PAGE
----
What started last Thursday as a 48-hour strike to protest an increase by the
Although exporters have been able to continue loading ships, the grain exporter group CIARA issued a statement against the tax increase. Grain exchanges have also condemned the hike and the farm supply chamber joined the strike on Friday.
Last Tuesday, the government announced a new sliding scale on export taxes that increases rates as export values rise. According to the Argentine economic minister the new program will be in place for the next four years.
The new scale raised export taxes on soybeans from 35% to 46% based on the government's most recent reference price. Farmers complain that the tax will depress domestic prices.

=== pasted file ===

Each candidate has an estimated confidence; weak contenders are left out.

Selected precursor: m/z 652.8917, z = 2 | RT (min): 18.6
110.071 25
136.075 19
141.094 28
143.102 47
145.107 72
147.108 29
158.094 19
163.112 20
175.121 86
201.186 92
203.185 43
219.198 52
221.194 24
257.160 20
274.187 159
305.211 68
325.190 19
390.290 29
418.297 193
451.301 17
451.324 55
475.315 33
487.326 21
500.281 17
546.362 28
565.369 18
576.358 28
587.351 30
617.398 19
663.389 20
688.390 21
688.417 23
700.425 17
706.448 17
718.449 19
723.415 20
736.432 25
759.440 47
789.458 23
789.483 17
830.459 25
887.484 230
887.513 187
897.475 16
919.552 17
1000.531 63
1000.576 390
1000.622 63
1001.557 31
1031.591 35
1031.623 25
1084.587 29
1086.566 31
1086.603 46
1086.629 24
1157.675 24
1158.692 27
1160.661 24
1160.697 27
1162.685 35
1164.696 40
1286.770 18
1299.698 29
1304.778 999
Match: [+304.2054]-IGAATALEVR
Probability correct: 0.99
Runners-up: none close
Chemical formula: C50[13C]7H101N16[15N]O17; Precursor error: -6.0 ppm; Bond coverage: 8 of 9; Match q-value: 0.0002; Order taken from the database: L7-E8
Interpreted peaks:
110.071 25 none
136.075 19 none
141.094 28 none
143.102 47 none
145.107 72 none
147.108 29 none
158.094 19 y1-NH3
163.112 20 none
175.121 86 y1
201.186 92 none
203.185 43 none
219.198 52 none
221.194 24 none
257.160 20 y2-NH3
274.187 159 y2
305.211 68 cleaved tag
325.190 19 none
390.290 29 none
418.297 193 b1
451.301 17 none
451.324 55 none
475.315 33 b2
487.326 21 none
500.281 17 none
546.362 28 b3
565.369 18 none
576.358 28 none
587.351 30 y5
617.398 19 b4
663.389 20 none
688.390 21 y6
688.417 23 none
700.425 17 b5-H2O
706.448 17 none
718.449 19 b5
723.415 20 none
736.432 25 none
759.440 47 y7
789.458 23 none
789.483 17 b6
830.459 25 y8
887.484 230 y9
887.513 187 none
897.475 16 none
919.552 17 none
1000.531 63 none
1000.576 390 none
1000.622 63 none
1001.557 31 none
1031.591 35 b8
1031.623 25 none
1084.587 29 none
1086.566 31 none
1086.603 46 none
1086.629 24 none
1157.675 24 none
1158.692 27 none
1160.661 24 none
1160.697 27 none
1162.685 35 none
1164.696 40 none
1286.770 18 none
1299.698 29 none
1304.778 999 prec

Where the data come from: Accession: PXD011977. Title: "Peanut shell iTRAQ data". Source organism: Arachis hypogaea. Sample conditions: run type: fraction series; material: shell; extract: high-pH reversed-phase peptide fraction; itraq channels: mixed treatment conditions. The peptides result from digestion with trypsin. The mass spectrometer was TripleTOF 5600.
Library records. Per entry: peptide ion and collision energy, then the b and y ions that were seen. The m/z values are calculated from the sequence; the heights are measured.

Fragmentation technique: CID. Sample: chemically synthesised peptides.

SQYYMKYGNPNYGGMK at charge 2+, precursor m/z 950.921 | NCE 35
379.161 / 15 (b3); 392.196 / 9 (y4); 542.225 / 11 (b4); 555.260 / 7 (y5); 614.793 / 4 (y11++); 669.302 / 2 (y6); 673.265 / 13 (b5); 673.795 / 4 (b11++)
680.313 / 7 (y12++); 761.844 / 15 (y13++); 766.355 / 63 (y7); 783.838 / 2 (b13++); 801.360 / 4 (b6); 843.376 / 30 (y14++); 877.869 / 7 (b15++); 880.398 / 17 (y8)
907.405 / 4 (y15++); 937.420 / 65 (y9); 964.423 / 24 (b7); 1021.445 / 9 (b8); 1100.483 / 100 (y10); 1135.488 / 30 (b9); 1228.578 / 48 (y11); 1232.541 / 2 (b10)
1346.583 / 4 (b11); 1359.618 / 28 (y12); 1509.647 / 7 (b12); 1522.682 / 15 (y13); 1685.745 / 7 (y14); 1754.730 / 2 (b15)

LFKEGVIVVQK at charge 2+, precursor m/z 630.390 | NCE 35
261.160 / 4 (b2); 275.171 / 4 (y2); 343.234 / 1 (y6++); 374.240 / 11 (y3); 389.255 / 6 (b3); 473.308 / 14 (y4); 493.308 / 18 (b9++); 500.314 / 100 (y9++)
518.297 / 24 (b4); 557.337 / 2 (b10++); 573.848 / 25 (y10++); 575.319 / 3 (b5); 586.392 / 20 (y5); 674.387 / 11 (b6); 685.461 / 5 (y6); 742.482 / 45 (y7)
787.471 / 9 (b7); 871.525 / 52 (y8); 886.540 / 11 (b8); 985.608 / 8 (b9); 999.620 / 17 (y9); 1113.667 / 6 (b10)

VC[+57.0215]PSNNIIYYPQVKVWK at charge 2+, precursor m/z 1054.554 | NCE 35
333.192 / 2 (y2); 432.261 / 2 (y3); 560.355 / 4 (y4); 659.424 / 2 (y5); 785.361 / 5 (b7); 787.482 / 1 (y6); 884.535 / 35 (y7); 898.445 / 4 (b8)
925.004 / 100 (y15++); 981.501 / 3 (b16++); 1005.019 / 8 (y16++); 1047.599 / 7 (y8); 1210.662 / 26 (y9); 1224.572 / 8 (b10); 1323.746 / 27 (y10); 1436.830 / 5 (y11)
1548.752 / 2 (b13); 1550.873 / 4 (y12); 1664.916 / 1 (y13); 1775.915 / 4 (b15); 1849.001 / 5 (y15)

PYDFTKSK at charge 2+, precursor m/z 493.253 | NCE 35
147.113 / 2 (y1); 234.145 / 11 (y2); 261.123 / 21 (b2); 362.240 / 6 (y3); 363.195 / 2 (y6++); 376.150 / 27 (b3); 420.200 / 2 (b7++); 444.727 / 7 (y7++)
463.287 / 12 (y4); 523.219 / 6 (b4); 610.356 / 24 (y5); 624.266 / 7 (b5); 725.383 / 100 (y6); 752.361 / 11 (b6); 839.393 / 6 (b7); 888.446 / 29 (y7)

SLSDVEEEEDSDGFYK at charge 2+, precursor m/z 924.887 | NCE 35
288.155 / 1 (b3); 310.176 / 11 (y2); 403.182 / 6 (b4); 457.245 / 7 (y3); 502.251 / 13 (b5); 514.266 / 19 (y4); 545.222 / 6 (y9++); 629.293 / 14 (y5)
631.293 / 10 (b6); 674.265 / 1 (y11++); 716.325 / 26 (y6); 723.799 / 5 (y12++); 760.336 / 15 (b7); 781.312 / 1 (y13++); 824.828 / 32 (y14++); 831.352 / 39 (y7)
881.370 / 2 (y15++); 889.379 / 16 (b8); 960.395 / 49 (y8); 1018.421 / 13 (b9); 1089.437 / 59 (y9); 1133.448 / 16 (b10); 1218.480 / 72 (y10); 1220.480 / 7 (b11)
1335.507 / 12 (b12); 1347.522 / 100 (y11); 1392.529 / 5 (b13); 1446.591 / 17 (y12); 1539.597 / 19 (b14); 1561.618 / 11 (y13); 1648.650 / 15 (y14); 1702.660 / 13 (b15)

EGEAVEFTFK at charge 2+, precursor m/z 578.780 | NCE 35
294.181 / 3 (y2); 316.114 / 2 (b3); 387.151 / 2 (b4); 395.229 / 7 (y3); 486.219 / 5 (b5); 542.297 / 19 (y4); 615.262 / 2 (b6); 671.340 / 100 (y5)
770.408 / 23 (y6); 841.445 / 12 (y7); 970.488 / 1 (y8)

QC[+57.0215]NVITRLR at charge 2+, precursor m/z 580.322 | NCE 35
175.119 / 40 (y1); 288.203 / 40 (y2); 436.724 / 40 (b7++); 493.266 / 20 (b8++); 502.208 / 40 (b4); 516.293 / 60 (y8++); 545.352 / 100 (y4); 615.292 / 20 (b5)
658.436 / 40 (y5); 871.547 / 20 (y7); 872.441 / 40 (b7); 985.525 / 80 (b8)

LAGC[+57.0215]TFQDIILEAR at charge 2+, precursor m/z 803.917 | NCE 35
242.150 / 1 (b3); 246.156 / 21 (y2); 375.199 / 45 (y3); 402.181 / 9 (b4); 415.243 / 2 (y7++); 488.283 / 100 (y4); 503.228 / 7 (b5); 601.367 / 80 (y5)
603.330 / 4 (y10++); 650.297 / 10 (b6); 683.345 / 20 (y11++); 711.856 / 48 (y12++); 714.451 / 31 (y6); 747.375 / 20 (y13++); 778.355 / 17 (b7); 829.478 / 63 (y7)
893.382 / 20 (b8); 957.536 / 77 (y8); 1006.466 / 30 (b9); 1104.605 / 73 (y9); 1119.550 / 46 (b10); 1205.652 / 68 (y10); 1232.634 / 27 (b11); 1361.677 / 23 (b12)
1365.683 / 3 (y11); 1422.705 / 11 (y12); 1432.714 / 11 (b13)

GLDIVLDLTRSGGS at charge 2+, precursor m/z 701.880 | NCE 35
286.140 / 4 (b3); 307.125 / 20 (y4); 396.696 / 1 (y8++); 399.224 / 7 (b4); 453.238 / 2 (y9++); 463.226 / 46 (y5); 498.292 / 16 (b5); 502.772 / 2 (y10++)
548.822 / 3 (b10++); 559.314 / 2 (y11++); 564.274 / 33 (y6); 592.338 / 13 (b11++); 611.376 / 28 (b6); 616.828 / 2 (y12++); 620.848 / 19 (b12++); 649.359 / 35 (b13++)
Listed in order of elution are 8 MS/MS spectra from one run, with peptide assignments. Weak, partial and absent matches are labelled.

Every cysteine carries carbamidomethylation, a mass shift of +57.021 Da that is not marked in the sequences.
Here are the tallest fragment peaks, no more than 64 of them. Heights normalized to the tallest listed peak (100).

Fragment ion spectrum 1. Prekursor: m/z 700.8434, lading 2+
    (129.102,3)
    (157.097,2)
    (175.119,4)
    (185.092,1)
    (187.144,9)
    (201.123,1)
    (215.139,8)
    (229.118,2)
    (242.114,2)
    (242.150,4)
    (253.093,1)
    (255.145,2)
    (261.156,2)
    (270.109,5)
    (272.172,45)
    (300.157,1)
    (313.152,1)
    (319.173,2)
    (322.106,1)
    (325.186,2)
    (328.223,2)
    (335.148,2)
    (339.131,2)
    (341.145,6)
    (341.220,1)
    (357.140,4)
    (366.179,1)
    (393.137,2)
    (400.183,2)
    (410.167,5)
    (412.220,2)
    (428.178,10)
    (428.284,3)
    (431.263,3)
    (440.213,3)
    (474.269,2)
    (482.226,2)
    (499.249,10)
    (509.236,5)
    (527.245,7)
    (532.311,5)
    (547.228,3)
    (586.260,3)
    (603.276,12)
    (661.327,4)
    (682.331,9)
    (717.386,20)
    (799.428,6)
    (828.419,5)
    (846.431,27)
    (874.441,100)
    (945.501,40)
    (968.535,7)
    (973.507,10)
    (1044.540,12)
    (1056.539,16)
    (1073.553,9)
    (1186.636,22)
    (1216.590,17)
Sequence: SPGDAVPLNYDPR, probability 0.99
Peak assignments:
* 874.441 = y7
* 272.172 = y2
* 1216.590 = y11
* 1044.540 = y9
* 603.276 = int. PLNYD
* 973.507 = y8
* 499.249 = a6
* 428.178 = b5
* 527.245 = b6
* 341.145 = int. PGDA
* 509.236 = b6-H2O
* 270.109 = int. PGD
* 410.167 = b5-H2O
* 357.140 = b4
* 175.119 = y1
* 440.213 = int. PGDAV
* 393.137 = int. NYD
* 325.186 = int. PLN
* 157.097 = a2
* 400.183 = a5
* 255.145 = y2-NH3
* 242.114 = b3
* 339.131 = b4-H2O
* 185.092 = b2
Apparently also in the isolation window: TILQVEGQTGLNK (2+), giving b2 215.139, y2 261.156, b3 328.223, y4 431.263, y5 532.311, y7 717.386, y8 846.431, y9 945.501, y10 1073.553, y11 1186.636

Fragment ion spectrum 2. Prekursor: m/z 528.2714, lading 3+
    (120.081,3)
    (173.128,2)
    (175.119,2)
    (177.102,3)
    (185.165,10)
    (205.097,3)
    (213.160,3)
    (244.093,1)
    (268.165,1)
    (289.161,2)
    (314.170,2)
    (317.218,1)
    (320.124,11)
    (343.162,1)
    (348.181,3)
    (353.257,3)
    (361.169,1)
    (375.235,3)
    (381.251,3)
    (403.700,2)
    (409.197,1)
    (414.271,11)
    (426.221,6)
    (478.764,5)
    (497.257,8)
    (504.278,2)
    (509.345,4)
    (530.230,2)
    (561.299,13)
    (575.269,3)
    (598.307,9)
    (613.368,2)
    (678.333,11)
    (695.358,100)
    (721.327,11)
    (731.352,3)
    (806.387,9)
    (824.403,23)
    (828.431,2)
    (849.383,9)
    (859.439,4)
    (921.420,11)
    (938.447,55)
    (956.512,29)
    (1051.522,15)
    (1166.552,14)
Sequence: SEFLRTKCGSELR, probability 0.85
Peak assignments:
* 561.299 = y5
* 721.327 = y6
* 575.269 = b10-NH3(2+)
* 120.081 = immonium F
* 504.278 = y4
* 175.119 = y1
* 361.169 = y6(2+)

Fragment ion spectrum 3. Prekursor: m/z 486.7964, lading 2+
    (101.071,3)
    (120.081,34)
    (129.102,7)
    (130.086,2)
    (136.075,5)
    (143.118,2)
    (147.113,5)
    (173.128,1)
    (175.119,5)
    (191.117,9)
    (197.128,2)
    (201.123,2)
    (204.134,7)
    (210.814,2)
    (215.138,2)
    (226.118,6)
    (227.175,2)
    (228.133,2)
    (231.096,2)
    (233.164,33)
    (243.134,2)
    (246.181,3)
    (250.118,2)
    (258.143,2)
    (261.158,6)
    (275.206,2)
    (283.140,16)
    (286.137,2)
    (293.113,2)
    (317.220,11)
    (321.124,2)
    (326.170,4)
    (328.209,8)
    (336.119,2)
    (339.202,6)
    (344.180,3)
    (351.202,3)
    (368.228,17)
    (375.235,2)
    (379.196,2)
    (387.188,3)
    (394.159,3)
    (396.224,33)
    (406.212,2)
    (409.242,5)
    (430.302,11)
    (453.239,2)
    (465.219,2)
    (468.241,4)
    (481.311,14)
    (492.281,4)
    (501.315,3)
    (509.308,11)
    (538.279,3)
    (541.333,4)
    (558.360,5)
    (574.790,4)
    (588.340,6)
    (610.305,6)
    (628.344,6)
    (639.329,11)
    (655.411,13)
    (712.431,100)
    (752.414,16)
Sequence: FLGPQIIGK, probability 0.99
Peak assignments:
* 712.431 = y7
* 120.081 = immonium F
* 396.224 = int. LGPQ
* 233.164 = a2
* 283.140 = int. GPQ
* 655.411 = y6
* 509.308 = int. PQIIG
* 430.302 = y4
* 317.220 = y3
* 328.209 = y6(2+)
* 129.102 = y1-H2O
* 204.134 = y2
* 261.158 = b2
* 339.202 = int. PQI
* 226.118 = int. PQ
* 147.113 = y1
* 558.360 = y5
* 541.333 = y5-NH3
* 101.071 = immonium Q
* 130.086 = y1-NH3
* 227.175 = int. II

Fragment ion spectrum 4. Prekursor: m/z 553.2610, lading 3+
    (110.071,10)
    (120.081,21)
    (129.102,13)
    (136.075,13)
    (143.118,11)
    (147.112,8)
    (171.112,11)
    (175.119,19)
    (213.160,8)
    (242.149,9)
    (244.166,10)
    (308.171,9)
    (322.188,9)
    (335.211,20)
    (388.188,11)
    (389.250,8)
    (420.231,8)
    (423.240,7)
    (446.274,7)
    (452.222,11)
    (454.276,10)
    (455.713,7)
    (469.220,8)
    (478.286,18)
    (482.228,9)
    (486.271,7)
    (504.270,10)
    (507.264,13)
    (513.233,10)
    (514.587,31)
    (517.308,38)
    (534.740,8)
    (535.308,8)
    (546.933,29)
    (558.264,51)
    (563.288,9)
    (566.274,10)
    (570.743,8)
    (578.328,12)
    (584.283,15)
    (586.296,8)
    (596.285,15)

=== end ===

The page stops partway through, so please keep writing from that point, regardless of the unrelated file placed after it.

"We're tired of this government that is a partner in profits but not in losses, that doesn't return to the interior of the country what we contribute," said Argentine Agrarian Federation President Eduardo Buzzi.
The government says that farm prices are soaring and that several supports and subsidies have benefited farmers. Cabinet members say the strike is a complete overreaction, and that in addition to raising revenue the tax will stop the expansion of soybeans instead of other crops.
"Soy competes directly with other products that we want to stimulate such as meat, milk and wheat," Economy Minister Martin Lousteau said when announcing the new taxes. "We want to guarantee domestic food supplies at prices within reach for
Nearly all soybeans produced in